“The Valley of Unrest” by Edgar Allan Poe

Once it smiled a silent dell
Where the people did not dwell;
They had gone unto the wars,
Trusting to the mild-eyed stars,
Nightly, from their azure towers,
To keep watch above the flowers,
In the midst of which all day
The red sun-light lazily lay.
Now each visitor shall confess
The sad valley’s restlessness.
Nothing there is motionless—
Nothing save the airs that brood
Over the magic solitude.
Ah, by no wind are stirred those trees
That palpitate like the chill seas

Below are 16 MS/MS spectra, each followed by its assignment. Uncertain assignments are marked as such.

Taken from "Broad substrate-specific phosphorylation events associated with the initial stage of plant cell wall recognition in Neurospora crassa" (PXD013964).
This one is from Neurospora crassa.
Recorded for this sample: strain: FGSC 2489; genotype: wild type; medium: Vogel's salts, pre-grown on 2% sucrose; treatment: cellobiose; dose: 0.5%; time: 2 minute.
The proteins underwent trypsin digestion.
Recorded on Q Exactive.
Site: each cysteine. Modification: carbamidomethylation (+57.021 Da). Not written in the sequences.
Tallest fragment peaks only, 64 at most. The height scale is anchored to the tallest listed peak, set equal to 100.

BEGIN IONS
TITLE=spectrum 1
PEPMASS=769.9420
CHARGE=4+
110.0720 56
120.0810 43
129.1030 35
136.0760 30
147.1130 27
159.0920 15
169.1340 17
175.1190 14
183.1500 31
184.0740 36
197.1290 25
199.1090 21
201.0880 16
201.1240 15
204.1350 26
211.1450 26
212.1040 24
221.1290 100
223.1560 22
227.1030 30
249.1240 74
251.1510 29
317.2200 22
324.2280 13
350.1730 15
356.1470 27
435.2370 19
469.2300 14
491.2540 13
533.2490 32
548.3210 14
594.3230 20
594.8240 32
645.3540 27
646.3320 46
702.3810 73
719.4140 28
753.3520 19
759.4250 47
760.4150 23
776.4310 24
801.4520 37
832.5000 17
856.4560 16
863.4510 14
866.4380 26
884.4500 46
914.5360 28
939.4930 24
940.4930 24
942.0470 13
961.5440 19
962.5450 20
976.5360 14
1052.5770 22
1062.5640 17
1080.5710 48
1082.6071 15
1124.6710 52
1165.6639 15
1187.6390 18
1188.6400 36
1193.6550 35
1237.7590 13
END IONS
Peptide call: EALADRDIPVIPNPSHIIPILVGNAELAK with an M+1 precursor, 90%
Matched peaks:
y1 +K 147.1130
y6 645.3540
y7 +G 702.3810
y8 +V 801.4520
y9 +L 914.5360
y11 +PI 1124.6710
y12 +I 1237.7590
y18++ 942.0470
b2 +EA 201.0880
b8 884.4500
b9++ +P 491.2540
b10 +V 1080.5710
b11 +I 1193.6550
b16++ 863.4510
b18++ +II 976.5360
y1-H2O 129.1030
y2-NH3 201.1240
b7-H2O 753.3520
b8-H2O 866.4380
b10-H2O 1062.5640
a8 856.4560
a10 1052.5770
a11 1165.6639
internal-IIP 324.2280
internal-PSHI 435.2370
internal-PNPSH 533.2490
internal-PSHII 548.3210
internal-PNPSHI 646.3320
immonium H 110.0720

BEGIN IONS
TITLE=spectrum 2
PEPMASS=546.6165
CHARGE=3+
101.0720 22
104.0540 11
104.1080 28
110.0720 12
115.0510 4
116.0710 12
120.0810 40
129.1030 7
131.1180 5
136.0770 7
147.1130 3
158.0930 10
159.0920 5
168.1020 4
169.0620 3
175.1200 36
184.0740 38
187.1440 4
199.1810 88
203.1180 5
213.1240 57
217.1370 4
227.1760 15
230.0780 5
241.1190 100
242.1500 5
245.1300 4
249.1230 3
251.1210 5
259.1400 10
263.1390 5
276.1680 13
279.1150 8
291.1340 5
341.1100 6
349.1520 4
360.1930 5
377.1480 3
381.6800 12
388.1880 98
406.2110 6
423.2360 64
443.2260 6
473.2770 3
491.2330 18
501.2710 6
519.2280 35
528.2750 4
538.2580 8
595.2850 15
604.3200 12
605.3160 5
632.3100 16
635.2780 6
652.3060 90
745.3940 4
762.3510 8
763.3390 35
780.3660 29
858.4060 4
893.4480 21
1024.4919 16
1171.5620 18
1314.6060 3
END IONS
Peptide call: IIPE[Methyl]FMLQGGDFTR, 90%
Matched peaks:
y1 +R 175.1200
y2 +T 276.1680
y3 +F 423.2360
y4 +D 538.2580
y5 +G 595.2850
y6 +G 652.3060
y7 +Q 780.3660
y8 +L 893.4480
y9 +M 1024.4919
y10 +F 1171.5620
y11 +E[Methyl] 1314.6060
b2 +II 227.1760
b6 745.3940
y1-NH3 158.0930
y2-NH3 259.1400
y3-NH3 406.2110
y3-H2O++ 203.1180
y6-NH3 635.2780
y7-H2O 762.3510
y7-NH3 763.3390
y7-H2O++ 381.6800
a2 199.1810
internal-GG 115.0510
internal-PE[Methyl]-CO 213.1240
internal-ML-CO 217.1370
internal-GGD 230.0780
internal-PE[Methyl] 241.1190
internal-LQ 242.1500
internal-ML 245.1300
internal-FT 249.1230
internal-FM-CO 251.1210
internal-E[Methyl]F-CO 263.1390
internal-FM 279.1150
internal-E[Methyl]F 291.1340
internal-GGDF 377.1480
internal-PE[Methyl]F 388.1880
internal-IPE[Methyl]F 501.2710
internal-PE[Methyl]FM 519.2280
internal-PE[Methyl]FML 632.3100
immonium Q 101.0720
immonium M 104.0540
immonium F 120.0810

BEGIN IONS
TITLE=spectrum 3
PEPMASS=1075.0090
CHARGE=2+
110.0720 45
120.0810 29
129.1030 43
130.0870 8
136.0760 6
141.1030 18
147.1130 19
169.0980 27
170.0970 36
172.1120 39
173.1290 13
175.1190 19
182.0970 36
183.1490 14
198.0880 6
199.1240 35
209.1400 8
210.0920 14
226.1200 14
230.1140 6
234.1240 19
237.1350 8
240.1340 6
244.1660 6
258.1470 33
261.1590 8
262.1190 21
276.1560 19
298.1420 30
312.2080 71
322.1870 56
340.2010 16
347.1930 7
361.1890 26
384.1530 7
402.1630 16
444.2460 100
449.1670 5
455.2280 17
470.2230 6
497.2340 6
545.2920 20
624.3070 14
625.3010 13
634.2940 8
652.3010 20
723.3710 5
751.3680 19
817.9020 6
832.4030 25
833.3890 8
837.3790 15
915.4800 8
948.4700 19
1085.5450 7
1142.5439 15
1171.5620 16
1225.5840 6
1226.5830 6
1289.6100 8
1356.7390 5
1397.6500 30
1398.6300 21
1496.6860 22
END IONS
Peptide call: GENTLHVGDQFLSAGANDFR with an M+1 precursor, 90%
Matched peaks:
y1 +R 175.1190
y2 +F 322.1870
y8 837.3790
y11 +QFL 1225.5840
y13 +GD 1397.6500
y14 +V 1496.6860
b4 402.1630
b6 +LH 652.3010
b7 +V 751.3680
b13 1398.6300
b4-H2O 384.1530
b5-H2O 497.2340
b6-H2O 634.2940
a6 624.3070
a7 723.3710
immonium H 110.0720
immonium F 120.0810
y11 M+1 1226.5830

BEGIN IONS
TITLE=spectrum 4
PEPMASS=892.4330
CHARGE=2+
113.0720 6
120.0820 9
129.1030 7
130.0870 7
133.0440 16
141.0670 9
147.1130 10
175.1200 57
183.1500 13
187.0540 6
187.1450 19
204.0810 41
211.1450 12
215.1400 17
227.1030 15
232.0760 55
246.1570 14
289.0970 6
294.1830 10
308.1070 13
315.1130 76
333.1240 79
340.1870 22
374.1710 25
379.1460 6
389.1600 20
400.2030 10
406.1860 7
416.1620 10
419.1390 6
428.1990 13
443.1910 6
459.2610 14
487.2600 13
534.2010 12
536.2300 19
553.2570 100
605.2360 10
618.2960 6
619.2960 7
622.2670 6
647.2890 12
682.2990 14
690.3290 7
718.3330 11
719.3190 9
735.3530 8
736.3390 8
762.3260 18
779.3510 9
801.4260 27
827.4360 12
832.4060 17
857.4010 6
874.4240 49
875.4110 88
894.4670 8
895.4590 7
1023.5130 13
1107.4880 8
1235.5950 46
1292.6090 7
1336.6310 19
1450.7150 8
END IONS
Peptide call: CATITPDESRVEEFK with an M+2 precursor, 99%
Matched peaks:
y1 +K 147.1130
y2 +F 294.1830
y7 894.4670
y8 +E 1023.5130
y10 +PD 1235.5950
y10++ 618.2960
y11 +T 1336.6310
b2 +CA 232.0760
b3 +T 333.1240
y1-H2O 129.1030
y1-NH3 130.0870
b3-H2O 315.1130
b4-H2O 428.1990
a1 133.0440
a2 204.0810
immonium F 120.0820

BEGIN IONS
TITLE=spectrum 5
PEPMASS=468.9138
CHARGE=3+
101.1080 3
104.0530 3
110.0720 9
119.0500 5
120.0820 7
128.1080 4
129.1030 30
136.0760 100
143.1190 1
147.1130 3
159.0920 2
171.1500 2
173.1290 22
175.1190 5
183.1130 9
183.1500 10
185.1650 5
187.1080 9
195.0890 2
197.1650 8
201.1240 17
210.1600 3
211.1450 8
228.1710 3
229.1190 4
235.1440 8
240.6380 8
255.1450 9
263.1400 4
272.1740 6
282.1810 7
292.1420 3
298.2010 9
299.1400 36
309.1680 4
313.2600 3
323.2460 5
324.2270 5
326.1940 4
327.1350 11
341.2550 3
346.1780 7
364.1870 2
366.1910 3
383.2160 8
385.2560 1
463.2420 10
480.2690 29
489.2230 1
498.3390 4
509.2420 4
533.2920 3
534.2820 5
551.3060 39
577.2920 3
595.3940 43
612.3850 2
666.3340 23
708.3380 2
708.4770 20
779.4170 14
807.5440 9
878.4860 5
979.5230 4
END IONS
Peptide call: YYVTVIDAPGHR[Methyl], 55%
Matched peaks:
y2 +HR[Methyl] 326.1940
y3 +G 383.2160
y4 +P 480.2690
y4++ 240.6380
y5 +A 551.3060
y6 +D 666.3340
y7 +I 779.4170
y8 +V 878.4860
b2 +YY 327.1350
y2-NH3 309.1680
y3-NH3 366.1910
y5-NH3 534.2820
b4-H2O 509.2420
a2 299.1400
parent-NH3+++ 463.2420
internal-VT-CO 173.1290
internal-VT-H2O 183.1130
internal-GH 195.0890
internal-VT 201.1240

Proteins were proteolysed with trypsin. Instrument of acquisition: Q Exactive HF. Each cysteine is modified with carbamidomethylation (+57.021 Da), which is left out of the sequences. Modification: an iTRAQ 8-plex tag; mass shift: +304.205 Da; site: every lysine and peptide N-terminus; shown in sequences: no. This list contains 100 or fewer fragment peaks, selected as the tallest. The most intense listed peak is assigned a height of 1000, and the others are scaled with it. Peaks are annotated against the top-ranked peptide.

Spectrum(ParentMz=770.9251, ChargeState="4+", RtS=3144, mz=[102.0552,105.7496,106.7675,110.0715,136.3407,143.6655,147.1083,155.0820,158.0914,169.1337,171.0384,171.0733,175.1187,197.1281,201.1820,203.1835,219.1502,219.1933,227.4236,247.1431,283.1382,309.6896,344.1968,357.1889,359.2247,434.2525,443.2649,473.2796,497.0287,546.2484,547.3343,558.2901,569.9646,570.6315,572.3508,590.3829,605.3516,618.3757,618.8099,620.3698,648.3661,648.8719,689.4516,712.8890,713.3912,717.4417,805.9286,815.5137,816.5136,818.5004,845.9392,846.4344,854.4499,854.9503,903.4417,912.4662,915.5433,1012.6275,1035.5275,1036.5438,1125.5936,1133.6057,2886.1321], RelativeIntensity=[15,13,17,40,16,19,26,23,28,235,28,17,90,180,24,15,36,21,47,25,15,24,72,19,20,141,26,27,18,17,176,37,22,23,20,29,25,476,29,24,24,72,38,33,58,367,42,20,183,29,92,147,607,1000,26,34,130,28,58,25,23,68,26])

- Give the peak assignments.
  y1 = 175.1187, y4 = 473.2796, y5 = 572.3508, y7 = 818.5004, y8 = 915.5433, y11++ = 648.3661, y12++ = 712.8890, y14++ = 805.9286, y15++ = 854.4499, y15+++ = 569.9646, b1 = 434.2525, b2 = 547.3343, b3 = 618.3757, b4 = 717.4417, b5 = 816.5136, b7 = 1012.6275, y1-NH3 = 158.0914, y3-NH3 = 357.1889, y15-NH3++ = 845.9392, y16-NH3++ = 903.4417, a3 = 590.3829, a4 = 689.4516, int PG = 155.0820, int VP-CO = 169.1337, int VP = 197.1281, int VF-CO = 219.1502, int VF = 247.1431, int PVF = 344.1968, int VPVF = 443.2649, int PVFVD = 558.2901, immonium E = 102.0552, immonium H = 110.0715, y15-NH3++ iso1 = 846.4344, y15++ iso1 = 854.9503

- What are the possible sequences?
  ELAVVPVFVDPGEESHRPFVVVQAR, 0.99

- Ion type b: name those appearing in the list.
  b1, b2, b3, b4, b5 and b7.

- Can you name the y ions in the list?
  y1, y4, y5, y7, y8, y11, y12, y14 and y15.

Around the misty Hebrides!
Ah, by no wind those clouds are driven
That rustle through the unquiet Heaven
Uneasily, from morn till even,
Over the violets there that lie
In myriad types of the human eye—
Over the lilies there that wave
And weep above a nameless grave!
They wave:—from out their fragrant tops
External dews come down in drops.
They weep:—from off their delicate stems
Perennial tears descend in gems.

This poem reminds me very much of “The City in the Sea,” though far gentler and shorter. The opening suggests the inhabitants of this empty Valley got caught up in world affairs and left home, a kind of negligence (rather than the evil we find in the City). In his signature style, Poe ushers in the imagery of death, although it is not clear if there are any graves or ghosts—perhaps just a suggestion of them in the flowers that grow in the Valley.